(Nelson Town and Hamlet, page 260; Erieville Hamlet, page 158)
<:260> NELSON, t. Madison Co. situated 5 miles west of the village of Morrisville, and distant 106 miles from Albany; contained in 1840, 2,100 inhabitants. The surface is high and gently undulating; soil clay and calcareous loam; drained north by Chittenango Creek, and south by the head branches of the Chenango river. Nelson and Erieville are names of post offices.
<:260> NELSON, v. and p.o. Nelson, Madison co. contains abut 225 inhabitants, 35 dwellings, 2 churches, 1 tavern and 1 store.
<:158> ERIEVILLE, v. and p.o. Nelson, Madison Co. contains about 250 inhabitants, 40 dwelling houses, 1 church, 2 taverns, and 1 store.
END of Disternell 1842 / 1843 (Nelson)
French, J.H., 1860, Gazetteer of the State of New York: Embracing a Comprehensive View of the Geography, Geology, and General History of the State, and a Complete History and Description of Every County, City, Town, Village, and Locality. With Full Tables of Statistics. R. Pearsall Smith. Syracuse, NY
(Nelson, page 393)
<:393> NELSON was formed from Cazenovia, March 13, 1807. It is an interior town, lying S.W. of the center of the co. Its surface consists of a rolling upland. The principal stream is Chittenango Creek. The Erieville and Eaton reservoirs are in this town. The soil is generally a gravelly loam. Erieville (p.v.) contains 8 churches and 191 inhabitants, and Nelson Flats (Nelson p.o.) 2 churches and 146 inhabitants. The first settlement was made in 1794, by Asa and Jedediah Jackson. (note 393-2) The census reports 5 churches in town. (note 393-3)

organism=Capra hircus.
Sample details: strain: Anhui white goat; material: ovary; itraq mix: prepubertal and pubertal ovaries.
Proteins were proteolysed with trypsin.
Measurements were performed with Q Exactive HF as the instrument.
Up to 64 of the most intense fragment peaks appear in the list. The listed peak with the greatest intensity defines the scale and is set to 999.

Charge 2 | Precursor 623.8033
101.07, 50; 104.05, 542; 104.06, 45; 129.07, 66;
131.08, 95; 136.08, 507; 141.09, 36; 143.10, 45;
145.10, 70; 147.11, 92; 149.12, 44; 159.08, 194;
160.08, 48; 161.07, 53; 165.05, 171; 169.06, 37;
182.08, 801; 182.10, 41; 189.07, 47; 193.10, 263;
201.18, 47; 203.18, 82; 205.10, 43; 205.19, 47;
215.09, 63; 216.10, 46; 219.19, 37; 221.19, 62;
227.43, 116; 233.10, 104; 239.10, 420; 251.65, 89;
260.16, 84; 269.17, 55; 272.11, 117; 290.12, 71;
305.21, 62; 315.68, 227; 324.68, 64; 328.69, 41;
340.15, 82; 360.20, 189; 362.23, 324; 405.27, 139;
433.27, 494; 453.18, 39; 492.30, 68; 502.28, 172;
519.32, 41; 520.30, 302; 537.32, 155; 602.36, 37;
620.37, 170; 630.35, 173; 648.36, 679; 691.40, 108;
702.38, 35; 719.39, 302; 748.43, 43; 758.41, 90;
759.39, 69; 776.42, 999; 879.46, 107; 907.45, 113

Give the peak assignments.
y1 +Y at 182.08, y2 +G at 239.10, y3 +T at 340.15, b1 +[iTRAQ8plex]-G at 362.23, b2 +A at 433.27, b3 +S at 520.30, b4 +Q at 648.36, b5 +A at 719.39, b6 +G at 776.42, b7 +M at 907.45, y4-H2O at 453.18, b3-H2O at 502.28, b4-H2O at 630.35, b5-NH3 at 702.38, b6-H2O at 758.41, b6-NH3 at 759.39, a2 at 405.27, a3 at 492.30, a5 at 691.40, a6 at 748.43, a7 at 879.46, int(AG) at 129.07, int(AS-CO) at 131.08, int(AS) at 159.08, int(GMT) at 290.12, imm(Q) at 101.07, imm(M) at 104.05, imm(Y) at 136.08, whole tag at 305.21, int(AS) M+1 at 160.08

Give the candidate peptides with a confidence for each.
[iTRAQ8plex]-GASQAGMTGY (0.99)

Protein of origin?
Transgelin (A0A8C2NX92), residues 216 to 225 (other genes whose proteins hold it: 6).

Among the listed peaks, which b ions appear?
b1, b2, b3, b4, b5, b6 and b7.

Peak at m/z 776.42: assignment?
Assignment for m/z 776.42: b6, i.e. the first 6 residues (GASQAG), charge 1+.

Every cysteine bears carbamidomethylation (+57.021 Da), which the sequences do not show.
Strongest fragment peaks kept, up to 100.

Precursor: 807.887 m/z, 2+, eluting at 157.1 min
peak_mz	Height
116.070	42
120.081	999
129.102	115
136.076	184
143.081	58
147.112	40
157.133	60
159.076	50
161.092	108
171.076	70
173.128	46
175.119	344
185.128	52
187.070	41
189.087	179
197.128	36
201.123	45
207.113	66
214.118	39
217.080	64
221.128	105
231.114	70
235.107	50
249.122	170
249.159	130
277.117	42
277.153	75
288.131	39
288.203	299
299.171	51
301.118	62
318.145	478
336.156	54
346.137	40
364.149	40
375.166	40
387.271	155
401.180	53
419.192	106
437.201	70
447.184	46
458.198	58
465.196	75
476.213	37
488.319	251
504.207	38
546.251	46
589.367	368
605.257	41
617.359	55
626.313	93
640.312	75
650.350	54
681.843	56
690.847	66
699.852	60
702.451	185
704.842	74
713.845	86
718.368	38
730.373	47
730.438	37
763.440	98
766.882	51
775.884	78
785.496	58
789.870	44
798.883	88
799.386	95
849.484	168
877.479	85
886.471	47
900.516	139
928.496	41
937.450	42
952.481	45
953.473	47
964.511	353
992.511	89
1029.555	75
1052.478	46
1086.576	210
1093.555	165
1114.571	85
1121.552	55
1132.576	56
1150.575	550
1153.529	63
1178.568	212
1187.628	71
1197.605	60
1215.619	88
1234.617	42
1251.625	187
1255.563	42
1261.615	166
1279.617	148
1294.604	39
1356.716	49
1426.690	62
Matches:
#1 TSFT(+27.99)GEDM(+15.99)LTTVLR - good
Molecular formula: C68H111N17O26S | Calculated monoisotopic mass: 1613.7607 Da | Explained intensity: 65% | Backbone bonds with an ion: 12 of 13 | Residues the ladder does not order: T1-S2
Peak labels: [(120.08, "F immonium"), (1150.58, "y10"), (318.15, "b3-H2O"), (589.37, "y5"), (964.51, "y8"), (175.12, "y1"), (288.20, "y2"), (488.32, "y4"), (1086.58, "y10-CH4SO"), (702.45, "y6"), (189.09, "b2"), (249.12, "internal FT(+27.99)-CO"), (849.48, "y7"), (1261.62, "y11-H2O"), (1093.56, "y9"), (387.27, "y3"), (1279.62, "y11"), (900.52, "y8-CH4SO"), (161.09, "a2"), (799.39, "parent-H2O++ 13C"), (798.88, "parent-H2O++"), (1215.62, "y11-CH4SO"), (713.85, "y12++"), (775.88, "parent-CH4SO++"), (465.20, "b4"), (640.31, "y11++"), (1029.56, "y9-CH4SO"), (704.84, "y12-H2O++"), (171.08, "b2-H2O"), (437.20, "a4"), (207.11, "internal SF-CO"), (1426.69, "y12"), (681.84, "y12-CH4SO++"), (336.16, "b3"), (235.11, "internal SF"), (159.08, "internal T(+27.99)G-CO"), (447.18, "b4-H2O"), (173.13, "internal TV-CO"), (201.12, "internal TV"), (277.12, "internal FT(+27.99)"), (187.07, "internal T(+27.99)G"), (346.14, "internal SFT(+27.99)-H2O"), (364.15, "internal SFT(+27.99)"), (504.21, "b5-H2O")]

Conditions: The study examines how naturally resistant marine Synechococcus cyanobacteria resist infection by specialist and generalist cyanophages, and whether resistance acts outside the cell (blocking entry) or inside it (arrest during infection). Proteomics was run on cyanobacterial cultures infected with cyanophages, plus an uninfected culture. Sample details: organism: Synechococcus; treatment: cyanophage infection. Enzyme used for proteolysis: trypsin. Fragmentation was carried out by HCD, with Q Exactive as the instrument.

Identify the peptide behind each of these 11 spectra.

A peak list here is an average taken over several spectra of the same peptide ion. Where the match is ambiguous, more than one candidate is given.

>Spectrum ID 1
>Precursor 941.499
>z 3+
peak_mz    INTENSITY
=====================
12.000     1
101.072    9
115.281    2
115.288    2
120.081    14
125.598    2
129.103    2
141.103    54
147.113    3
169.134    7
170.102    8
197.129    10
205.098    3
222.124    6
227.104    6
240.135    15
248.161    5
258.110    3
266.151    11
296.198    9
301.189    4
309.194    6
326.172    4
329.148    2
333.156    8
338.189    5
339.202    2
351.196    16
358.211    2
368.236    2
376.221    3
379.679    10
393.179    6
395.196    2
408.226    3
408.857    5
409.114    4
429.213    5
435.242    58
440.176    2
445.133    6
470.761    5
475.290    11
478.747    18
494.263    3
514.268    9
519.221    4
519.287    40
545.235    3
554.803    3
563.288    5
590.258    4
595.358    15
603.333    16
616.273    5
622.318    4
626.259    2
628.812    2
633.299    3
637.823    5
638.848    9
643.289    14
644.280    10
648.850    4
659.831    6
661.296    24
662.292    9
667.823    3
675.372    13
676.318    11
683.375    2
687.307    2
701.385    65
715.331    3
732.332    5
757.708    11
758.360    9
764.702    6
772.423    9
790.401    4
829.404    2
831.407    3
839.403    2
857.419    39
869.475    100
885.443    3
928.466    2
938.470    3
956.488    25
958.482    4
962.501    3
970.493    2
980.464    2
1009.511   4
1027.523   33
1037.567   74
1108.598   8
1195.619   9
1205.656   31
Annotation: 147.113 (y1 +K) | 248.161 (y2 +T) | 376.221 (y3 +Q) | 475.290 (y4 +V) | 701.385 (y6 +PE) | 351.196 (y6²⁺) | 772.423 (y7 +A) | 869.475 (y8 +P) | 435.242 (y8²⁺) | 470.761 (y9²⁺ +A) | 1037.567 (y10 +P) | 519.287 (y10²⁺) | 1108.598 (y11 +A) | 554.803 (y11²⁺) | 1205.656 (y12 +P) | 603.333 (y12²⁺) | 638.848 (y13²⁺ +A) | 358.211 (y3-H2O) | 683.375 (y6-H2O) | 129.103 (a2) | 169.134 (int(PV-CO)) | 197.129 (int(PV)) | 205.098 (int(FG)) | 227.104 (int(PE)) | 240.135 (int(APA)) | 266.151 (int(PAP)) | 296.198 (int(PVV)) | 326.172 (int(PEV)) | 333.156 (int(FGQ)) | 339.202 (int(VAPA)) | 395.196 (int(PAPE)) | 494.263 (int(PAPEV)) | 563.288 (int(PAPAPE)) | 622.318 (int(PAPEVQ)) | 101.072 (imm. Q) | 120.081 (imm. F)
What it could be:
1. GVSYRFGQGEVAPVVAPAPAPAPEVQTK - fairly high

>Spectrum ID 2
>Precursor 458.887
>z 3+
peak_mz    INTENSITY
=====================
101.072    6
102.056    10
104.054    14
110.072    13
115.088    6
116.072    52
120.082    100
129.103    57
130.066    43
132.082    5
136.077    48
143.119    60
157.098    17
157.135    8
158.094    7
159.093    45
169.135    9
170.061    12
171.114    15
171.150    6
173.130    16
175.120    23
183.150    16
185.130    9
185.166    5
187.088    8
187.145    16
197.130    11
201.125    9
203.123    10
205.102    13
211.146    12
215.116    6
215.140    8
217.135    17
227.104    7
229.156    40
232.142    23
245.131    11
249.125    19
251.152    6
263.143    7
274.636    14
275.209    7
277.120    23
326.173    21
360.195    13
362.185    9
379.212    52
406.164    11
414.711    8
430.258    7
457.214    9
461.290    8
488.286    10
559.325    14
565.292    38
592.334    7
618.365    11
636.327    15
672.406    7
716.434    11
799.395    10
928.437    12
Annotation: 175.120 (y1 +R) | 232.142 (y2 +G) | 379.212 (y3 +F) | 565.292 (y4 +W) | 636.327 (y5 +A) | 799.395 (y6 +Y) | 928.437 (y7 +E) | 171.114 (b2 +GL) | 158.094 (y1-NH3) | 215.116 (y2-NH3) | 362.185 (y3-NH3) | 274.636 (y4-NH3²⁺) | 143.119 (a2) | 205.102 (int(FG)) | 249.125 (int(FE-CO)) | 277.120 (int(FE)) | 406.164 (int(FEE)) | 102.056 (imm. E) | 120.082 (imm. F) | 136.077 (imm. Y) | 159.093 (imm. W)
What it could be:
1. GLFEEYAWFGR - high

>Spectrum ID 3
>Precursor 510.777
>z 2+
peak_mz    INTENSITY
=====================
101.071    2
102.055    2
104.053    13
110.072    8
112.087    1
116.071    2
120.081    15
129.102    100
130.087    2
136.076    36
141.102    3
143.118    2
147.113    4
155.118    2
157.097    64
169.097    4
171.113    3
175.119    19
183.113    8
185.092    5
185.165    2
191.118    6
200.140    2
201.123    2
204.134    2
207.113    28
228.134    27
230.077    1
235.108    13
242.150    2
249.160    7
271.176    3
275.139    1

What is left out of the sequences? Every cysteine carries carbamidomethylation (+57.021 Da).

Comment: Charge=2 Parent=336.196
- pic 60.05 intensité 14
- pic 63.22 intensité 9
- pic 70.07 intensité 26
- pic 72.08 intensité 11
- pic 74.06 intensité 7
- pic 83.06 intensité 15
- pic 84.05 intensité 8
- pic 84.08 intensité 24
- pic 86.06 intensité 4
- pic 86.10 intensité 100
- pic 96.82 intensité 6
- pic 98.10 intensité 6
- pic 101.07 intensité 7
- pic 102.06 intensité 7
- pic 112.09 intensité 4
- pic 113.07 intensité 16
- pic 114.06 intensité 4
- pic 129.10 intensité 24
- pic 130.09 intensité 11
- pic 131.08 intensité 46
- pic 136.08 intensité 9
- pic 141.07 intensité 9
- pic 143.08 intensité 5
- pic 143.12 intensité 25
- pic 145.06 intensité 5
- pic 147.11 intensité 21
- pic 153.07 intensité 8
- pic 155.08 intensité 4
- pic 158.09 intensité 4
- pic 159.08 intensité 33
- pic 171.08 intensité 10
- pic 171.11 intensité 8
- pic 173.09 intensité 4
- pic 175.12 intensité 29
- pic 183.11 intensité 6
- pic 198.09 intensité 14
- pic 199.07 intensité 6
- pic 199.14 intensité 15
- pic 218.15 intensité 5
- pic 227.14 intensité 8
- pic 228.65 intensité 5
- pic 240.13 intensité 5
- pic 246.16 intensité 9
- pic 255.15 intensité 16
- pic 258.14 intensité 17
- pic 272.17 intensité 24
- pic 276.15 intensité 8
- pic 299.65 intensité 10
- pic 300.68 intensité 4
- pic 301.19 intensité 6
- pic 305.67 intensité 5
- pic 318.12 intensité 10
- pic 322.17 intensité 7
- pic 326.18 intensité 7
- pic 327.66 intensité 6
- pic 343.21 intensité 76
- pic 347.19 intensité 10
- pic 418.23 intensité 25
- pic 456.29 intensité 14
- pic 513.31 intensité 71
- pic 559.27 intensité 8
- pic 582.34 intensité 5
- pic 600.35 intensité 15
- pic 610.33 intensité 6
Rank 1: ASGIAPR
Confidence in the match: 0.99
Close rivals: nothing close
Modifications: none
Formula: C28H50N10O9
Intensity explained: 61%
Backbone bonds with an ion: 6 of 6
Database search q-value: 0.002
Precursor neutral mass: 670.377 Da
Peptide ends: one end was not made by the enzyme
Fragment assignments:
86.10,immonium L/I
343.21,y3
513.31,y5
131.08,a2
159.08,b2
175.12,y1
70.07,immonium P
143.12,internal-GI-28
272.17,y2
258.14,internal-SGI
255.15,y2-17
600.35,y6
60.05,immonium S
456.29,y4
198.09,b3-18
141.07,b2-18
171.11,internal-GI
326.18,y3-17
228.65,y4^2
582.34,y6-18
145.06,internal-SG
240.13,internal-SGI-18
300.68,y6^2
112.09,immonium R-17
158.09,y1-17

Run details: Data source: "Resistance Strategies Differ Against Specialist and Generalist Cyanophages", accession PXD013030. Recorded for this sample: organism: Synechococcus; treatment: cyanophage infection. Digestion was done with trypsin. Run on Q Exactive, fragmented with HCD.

Joseph Yaw, Ebenezer Lyon, Sam'l and Chas. Swift, Jonathan Buel, Samuel Kinney, and _____ Mitchell settled the town in 1794; Oliver Stone and James Hinman, in 1795; Joshua Wells, David Wellington, Israel Patterson, Rich. Karley, Dan'l Adams, Horatio Simms, Abner Camp, and Lemuel and Eldad Richardson, in 1796. The first birth was that of Palmer Wells, in 1796; and the first death, that of Mrs. Bishop, about 1800. Jedediah Jackson kept the first inn, in 1794; Jeremiah Clark built the first saw mill, about 1800, and Oliver Pool built the first grist mill. Daniel Russell was the first store keeper. Dea. Dunham was one of the earliest school teachers.
END of French 1860 (Nelson)
(Nelson, page 50)
was formed from Cazenovia, March 13, 1807. It is an interior town,
lying south west of the center of the County. Its surface is a rolling
upland. The principal stream is Chittenango Creek. The Erieville
and Eaton Reservoirs are in this town; the former constructed in 1857,
has an area of 340 acres, and cost about $11,000. The soil is generally
a gravelly loam.
Erieville (p.v.) contains three churches and about 200 inhabitants.
Nelson Flats, (Nelson p.o.) in the northern part, contains two, churches, and about 150 inhabitants.
In the north eastern part of the town are a large number of Welsh, who have a church and services conducted in their own language.
The first settlement was made in 1794, by Asa and Jedediah Jackson. Joseph Yaw, Ebenezer Lyon, Samuel and Charles Swift, Jonathan Buell and Samuel Kinney, also settled in the town the same year. Oliver Stone and James Hinman settled in 1795;.and Joshua Wells, David Wellington, Israel Patterson, Richard Korley, Daniel Adams, Horatio Simms, Abner Camp and Lemuel and Eldad Richardson, in 1796.